"The Star-Spangled Banner" also wasn't played, though it usually is
The apparent snubs came amidst rising tensions between the U.S. and Russia, particularly over Syria and Ukraine
The Russian Embassy held its annual celebration of Armed Forces Day Thursday night in Northwest Washington – but this year, things were a bit different.
In a departure from tradition, representatives from both the U.S. military and NATO were no-shows.
“They had a room set aside with photos of all their newest military equipment – all kinds of their latest and greatest stuff,” one attendee told CNN. “But there were no U.S. officials there to show it off to.”
“The U.S. and Russian militaries have regular professional interactions on issues such as the safety of operations for deployed forces,” said Pentagon spokesman Lt. Col. Michelle Baldanza. “However, following Russia’s military intervention in Ukraine, the department has scaled back the overall number of professional engagements we have with the Russian armed forces.”
Russian Embassy spokesman Yury Melnik expressed his disappointment with the decision.
“We are – given that the invitations were sent out – open to dialogue, to conversation, to normal military relations. It was the U.S. choice not to take this opportunity to talk to our military representatives,” he said. “I don’t think that helps very much.”
He added, “It’s certainly disappointing that this kind of attitude is taken by the U.S. military, but it’s their choice.”
White House officials had no comment.
Something else was also very noticeably missing this time around, according to a party attendee: the playing of “The Star-Spangled Banner.” Generally, the embassy plays both the Russian and American anthems.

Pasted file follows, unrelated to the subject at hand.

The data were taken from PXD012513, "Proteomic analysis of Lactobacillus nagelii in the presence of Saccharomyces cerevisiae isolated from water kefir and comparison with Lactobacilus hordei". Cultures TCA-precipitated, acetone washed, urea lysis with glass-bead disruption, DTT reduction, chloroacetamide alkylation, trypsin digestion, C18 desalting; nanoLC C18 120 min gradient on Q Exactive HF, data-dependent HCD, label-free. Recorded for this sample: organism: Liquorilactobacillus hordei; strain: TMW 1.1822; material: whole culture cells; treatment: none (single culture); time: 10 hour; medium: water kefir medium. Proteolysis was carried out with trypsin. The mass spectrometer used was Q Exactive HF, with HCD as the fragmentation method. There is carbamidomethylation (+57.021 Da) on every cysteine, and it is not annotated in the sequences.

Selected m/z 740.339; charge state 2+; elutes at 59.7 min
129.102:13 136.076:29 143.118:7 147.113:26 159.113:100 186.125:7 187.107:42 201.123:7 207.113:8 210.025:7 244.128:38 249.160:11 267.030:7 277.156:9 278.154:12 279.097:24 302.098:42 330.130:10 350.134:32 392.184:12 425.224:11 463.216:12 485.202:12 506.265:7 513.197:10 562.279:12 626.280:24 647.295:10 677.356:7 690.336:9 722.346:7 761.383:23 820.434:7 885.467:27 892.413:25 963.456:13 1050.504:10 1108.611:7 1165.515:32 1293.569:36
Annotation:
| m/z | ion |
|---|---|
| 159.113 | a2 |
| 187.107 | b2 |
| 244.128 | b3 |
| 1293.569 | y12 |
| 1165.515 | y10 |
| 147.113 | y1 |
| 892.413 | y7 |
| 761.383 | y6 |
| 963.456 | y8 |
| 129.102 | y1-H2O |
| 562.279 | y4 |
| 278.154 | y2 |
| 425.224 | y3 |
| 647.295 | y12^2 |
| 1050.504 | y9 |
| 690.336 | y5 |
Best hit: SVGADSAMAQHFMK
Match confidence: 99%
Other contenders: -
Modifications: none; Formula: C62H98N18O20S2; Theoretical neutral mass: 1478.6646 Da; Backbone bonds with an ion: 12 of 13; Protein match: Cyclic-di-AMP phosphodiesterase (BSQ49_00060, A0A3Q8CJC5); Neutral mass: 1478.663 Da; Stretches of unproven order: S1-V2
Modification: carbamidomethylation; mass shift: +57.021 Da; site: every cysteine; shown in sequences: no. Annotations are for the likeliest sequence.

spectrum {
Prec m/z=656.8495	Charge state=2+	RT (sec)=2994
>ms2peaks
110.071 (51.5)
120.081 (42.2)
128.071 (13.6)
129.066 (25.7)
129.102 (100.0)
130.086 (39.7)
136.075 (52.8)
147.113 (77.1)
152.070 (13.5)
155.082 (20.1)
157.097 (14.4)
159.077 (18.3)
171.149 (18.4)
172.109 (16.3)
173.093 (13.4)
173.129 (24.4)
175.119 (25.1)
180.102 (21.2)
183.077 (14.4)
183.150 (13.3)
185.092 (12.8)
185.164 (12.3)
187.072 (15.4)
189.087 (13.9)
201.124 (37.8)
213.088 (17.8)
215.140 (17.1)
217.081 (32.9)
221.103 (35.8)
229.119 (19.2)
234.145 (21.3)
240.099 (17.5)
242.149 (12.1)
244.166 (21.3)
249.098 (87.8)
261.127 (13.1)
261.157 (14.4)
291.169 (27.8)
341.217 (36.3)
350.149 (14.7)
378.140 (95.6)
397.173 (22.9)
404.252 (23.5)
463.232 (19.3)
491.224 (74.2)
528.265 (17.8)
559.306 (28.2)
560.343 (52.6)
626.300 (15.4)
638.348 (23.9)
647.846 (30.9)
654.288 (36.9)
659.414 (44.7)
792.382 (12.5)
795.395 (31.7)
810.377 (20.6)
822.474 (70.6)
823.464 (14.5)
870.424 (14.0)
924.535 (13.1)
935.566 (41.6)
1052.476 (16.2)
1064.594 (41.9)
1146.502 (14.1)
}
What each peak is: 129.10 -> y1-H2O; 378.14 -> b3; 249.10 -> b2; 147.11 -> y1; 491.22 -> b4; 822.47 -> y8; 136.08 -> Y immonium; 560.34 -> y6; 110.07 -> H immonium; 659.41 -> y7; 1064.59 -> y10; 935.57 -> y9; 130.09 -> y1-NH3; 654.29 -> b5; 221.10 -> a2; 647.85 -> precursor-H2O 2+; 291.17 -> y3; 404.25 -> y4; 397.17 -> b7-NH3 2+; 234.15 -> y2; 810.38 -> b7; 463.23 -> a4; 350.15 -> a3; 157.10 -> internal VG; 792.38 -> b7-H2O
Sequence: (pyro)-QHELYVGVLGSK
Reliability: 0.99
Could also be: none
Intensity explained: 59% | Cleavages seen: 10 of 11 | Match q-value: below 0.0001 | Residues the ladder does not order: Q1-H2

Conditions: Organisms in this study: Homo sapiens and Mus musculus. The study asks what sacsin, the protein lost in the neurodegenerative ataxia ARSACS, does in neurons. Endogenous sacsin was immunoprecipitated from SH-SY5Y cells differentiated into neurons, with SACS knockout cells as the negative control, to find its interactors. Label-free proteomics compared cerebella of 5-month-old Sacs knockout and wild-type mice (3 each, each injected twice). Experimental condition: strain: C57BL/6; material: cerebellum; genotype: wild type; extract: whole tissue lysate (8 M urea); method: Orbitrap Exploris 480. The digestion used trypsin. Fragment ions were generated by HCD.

Armed Forces Day is important in Russia. Its embassies around the world highlight the various celebrations on their respective websites, posting photos of well-heeled crowds and attendees in full military regalia. In Bangkok, for example, the celebration boasted the attendance of the Thai army’s deputy director of intelligence, among several very high-ranking officials from other military branches.
“The guests had opportunity to acquaint themselves with traditions of celebrating Armed Forces Day in Russia and watch videos telling about the history of Russian Army and its modern capacities,” the embassy website said. “Borsch and vodka were in high demand.”
On the site for the embassy in Washington, however, there is no mention of Thursday night’s party.
Only days ago, Russian Prime Minister Dmitry Medvedev described relations between Russia and the West as a “new Cold War.”
“NATO’s policy with regard to Russia has remained unfriendly and opaque. One could go as far as to say that we have slid back to a new Cold War,” he said at the Munich Security Conference. “Almost on an everyday basis we are called one of the most terrible threats either to NATO as a whole or to Europe or to the United States.”
The White House has denied those comparisons, emphasizing that the U.S. and Russia have worked together on a number of significant projects, including the removal of chemical weapons from Syria and the Iran nuclear deal.
At the same time, U.S. officials continue to decry Russia’s ongoing military incursion in Ukraine and its bombing campaign in Syria, as well as other “unprofessional” or provocative actions.
And on Wednesday, Army Chief of Staff Gen. Mark Milley testified before the Senate that, “In my view, Russia is the No. 1 threat to the United States, the reason is because they’re the only country on Earth that has the capability to be an existential threat to the United States.”